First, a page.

Chinese investments into US startups soared by an astounding $3.6 billion last year, beating the previous record of $2.8 billion in 2015, according to Rhodium Group, a New York-based economic research firm, in spite of the US penalizing telecom majors Huawei and ZTE on charges of espionage.
The US introduced a new law last year, called FIRRMA, extending the powers of the Committee on Foreign Investment in the United States (CFIUS) to probe transactions and foreign investments in US startups.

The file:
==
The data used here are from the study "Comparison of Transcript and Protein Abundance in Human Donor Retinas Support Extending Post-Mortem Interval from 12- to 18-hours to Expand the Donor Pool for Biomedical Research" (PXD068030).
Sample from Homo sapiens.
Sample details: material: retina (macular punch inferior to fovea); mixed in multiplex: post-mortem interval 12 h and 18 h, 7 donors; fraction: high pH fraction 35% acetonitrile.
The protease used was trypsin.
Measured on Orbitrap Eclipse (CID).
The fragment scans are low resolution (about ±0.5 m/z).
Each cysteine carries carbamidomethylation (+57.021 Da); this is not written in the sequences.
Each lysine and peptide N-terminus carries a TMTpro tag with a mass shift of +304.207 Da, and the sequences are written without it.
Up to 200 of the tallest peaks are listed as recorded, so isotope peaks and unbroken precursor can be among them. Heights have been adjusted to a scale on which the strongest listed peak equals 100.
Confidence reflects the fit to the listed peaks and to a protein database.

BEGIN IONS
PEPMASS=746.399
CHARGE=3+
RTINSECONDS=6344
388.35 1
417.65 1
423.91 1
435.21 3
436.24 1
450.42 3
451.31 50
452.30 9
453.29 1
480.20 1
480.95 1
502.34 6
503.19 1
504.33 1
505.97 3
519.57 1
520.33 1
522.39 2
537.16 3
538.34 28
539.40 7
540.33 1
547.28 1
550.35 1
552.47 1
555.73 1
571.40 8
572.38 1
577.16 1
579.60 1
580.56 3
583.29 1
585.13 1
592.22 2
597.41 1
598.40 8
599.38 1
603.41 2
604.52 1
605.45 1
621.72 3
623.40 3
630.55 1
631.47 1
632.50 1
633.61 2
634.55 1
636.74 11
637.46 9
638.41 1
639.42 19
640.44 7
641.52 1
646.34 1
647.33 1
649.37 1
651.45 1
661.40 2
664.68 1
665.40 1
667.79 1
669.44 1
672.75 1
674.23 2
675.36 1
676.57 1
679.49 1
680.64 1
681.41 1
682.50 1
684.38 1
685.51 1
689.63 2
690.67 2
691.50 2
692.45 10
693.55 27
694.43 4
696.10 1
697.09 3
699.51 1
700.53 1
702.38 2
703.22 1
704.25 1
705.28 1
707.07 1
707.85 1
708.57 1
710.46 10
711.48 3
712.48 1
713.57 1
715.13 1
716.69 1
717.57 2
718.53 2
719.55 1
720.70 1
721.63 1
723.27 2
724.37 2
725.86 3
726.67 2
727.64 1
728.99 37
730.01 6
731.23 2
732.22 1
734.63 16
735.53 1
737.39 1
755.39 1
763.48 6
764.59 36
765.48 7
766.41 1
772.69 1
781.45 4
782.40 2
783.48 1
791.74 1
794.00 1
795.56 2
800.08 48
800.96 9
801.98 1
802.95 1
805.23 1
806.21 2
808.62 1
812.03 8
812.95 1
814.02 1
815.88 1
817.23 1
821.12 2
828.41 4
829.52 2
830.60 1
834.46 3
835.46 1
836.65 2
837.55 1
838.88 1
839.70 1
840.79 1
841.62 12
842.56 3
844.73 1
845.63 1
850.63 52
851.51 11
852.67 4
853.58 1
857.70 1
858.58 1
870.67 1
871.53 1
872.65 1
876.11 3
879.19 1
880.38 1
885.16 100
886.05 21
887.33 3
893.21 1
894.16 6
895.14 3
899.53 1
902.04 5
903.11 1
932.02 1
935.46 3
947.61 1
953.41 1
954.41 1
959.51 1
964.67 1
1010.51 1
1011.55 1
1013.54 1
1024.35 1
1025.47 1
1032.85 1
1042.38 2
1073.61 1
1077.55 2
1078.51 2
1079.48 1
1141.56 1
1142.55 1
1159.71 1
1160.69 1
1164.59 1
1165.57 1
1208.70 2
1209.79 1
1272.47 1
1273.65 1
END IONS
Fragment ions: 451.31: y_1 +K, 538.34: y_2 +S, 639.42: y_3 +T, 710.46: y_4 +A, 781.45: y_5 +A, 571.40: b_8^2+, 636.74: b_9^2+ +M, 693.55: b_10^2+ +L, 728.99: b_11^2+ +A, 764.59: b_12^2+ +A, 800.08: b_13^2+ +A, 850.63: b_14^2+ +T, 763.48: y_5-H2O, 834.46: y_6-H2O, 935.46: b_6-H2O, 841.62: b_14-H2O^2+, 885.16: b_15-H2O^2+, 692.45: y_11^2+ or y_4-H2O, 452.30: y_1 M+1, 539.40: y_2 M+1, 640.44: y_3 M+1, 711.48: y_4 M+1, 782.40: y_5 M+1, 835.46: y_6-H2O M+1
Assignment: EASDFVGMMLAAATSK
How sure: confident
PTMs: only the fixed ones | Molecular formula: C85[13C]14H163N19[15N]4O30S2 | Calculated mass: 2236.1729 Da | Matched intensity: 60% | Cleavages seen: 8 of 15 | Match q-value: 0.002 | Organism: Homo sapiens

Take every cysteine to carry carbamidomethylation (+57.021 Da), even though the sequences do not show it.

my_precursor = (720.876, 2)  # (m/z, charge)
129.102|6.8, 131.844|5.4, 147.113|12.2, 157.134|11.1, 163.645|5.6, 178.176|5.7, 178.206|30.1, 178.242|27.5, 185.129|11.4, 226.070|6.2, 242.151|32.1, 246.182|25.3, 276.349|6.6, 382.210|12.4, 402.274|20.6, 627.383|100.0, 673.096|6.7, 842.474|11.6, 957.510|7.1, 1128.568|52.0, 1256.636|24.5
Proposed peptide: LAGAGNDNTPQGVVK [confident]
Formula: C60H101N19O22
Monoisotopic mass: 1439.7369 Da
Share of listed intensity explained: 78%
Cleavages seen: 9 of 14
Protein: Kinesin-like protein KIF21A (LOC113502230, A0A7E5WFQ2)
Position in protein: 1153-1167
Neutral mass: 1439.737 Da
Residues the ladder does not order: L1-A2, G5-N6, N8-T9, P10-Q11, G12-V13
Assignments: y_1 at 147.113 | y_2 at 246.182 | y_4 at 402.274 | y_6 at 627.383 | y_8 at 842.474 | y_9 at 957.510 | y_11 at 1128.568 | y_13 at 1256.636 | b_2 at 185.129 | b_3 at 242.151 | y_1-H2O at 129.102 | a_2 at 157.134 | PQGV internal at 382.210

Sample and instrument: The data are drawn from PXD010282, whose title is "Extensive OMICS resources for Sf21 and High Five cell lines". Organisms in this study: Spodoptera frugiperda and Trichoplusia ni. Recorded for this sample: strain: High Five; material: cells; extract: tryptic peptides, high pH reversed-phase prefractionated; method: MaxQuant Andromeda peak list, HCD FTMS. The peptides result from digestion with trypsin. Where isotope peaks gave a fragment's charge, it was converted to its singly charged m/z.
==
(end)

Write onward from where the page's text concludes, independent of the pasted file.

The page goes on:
Chinese venture funds are anticipated to have invested about $14 billion in US startups since 2000 with the bulk of the deals coming through in 2014 and about 40 percent of them in biotechnology and pharmaceutical companies. But now, Chinese VC funds are steering clear of new investments even as they find it impossible to gain approvals to pump funds in US companies building sensitive technology. Also, the ongoing economic slowdown has led to some VC firms cashing out and a few others scaling back on their overseas investments. All in all, the new law is not only expected to drive away Chinese investors but could have an alarming impact on futures investments into US startups.